4

Response Time Reduction and Service Level Differentiation in Supply Chain Design: Models and Solution Approaches

Vidyarthi, Navneet 20 May 2009 (has links)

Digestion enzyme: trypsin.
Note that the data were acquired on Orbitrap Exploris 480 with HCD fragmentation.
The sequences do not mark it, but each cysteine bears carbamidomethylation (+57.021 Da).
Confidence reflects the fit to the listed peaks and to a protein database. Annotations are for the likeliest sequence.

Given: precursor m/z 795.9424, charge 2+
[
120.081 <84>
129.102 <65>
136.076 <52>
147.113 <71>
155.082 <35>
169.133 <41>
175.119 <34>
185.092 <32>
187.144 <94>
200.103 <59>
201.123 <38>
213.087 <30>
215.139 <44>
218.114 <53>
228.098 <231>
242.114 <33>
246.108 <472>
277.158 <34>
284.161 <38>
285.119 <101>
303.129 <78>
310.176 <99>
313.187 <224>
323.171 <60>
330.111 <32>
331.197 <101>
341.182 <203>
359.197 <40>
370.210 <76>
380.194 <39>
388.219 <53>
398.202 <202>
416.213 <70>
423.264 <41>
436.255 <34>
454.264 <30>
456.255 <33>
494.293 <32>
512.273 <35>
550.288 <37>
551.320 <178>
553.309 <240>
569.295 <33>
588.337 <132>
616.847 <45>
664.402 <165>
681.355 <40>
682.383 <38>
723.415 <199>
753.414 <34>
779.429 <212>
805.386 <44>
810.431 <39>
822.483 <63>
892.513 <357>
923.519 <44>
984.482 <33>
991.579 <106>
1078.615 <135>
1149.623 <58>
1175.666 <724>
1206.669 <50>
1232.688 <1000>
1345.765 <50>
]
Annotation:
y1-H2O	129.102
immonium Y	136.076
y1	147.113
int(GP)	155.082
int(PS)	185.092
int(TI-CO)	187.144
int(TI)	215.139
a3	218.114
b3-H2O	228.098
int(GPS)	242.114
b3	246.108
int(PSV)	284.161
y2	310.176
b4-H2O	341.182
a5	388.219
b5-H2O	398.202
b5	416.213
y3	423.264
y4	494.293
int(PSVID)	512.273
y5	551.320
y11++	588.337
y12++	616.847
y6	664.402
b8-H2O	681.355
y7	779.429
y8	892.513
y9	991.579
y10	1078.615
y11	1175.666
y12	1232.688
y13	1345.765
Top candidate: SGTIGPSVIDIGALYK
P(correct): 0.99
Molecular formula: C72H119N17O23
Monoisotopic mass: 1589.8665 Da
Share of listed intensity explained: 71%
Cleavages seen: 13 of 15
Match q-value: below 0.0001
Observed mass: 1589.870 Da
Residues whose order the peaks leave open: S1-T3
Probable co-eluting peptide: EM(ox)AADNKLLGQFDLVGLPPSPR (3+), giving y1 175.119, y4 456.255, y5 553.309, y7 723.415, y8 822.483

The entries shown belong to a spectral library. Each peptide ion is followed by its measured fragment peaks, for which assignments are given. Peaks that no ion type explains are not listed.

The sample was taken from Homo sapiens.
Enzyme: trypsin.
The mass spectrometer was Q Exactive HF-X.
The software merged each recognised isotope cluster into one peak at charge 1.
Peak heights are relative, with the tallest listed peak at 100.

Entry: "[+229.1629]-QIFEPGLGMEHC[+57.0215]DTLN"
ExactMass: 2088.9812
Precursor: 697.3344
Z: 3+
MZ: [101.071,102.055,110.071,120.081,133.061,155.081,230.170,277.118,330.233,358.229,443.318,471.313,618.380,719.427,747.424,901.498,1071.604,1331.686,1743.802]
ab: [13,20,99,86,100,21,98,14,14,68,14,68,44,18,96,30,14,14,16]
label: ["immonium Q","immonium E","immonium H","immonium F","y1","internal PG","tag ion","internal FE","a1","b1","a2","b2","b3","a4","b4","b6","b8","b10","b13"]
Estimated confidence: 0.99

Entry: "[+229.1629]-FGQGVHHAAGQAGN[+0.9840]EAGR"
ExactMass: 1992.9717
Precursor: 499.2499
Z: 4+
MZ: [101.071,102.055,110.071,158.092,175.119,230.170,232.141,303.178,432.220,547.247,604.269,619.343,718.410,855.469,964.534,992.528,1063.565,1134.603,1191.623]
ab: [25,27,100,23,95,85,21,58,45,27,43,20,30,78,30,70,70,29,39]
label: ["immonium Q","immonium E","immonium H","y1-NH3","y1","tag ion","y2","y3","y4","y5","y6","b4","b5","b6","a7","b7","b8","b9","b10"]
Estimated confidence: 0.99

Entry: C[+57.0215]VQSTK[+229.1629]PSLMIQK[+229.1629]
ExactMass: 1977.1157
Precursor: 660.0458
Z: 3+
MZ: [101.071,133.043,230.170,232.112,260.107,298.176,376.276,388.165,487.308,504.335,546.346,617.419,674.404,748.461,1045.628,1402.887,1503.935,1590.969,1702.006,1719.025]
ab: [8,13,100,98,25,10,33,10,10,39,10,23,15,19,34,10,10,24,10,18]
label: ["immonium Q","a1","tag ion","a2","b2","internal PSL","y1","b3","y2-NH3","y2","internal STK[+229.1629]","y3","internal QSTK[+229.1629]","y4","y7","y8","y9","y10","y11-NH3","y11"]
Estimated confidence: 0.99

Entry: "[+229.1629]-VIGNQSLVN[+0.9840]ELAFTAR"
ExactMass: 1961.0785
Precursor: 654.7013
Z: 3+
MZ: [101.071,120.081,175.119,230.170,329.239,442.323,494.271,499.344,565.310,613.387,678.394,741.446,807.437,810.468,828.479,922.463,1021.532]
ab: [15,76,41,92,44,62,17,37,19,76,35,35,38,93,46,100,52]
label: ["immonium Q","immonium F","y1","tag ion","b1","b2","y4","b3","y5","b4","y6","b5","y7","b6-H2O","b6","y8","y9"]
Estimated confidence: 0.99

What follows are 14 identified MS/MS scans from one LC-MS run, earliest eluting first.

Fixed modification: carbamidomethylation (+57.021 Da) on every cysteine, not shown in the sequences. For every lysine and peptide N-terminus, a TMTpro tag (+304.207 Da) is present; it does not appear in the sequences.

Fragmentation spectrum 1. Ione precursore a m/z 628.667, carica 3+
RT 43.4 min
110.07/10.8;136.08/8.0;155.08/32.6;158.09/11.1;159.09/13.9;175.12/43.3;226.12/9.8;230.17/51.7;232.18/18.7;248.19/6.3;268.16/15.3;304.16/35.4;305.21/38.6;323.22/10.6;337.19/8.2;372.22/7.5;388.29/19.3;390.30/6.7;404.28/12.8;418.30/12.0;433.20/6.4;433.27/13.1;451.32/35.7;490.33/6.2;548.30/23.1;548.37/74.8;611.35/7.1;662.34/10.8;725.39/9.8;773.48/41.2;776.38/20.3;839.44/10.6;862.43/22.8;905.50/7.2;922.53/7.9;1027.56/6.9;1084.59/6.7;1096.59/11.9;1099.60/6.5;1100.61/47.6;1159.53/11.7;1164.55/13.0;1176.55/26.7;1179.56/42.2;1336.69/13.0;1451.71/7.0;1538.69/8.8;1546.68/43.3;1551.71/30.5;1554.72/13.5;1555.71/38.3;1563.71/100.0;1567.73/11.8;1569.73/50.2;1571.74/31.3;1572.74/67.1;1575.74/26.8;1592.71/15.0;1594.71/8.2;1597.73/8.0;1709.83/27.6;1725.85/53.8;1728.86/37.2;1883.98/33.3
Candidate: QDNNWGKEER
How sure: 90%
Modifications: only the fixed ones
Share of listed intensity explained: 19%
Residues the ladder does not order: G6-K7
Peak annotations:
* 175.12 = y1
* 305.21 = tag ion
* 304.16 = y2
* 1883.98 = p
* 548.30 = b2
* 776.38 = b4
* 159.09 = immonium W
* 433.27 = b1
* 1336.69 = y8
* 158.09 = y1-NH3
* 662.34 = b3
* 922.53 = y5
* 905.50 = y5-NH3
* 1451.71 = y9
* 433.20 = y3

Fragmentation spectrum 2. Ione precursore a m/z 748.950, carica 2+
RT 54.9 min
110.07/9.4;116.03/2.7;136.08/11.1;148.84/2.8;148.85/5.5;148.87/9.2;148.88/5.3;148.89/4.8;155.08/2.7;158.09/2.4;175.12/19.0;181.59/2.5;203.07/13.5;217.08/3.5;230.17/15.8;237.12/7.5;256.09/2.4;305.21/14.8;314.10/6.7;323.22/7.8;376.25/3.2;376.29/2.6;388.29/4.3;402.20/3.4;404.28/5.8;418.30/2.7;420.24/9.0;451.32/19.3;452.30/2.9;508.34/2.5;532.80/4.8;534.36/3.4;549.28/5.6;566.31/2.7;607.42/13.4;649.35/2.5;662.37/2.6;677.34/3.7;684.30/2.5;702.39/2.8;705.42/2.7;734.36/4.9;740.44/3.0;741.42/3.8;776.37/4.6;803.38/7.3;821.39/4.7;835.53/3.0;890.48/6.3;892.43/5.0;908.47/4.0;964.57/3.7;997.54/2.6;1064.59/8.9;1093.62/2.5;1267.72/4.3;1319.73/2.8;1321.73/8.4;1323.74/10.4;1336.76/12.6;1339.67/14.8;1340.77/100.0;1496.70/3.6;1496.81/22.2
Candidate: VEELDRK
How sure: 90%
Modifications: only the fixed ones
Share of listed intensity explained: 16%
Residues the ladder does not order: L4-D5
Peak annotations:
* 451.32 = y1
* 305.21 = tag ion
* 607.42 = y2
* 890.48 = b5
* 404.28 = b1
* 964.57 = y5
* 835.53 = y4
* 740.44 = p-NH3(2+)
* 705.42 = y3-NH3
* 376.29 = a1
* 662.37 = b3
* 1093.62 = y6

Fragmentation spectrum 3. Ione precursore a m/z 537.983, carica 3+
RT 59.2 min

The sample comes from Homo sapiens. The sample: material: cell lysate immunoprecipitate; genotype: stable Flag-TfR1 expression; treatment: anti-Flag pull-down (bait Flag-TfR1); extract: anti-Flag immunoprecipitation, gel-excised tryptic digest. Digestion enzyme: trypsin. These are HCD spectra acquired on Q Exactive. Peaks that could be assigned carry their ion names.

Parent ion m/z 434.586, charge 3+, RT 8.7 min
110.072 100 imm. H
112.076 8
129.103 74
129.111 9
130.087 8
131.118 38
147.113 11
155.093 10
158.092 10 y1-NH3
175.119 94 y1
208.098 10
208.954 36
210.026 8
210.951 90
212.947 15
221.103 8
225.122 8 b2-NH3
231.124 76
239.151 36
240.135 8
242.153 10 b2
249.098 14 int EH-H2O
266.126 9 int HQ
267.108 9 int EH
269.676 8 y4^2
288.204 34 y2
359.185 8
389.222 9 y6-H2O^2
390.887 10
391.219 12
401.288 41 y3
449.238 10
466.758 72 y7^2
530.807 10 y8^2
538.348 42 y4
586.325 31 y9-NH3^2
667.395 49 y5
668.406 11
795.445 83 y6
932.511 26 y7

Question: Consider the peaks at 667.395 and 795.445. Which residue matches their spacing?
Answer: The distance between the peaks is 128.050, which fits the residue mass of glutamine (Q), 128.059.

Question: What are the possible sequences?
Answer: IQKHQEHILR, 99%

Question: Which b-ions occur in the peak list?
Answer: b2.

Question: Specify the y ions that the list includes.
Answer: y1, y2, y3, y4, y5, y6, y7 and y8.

Make-to-order (MTO) and assemble-to-order (ATO) systems are emerging business strategies in managing responsive supply chains, characterized by high product variety, highly variable customer demand, and short product life cycle. Motivated by the strategic importance of response time in today’s global business environment, this thesis presents models and solution approaches for response time reduction and service-level differentiation in designing MTO and ATO supply chains. In the first part, we consider the problem of response time reduction in the design of MTO supply chains. More specifically, we consider an MTO supply chain design model that seeks to simultaneously determine the optimal location and the capacity of distribution centers (DCs) and allocate stochastic customer demand to DCs, so as to minimize the response time in addition to the fixed cost of opening DCs and equipping them with sufficient assembly capacity and the variable cost of serving customers. The DCs are modelled as M/G/1 queues and response times are computed using steady-state waiting time results from queueing theory. The problem is set up as a network of spatially distributed M/G/1 queues and modelled as a nonlinear mixed-integer program. We linearize the model using a simple transformation and a piece-wise linear and concave approximation. We present two solution procedures: an exact solution approach based on cutting plane method and a Lagrangean heuristic for solving large instances of the problem. While the cutting plane approach provides the optimal solution for moderate instances in few iterations, the Lagrangean heuristic succeeds in finding feasible solutions for large instances that are within 5% from the optimal solution in reasonable computation times. We show that the solution procedure can be extended to systems with multiple customer classes. Using a computational study, we also show that substantial reduction in response times can be achieved with minimal increase in total costs in the design of responsive supply chains. Furthermore, we find the supply chain configuration (DC location, capacity, and demand allocation) that considers congestion and its effect on response time can be very different from the traditional configuration that ignores congestion. The second part considers the problem of response time reduction in the design of a two-echelon ATO supply chain, where a set of plants and DCs are to be established to distribute a set of finished products with non-trivial bill-of-materials to a set of customers with stochastic demand. The model is formulated as a nonlinear mixed integer programming problem. Lagrangean relaxation exploits the echelon structure of the problem to decompose into two subproblems - one for the make-tostock echelon and the other for the MTO echelon. We use the cutting plane based approach proposed above to solve the MTO echelon subproblem. While Lagrangean relaxation provides a lower bound, we present a heuristic that uses the solution of the subproblems to construct an overall feasible solution. Computational results reveal that the heuristic solution is on average within 6% from its optimal. In the final part of the thesis, we consider the problem of demand allocation and capacity selection in the design of MTO supply chains for segmented markets with service-level differentiated customers. Demands from each customer class arrives according to an independent Poisson process and the customers are served from shared DCs with finite capacity and generally distributed service times. Service-levels of various customer classes are expressed as the fraction of their demand served within a specified response (sojourn) time. Our objective is to determine the optimal location and the capacity of DCs and the demand allocation so as to minimize the sum of the fixed cost of opening DCs and equipping them with sufficient capacity and the variable cost of serving customers subject to service-level constraints for multiple customer classes. The problem is set up as a network of spatially distributed M/M/1 priority queues and modelled as a nonlinear mixed integer program. Due to the lack of closed form solution for service-level constraints for multiple classes, we present an iterative simulation-based cutting plane approach that relies on discrete-event simulation for the estimation of the service-level function and its subgradients. The subgradients obtained from the simulation are used to generate cuts that are appended to the mixed integer programming model. We also present a near-exact matrix analytic procedure to validate the estimates of the service-level function and its subgradients from the simulation. Our computational study shows that the method is robust and provides an optimal solution in most of the cases in reasonable computation time. Furthermore, using computational study, we examine the impact of different parameters on the design of supply chains for segmented markets and provide some managerial insights.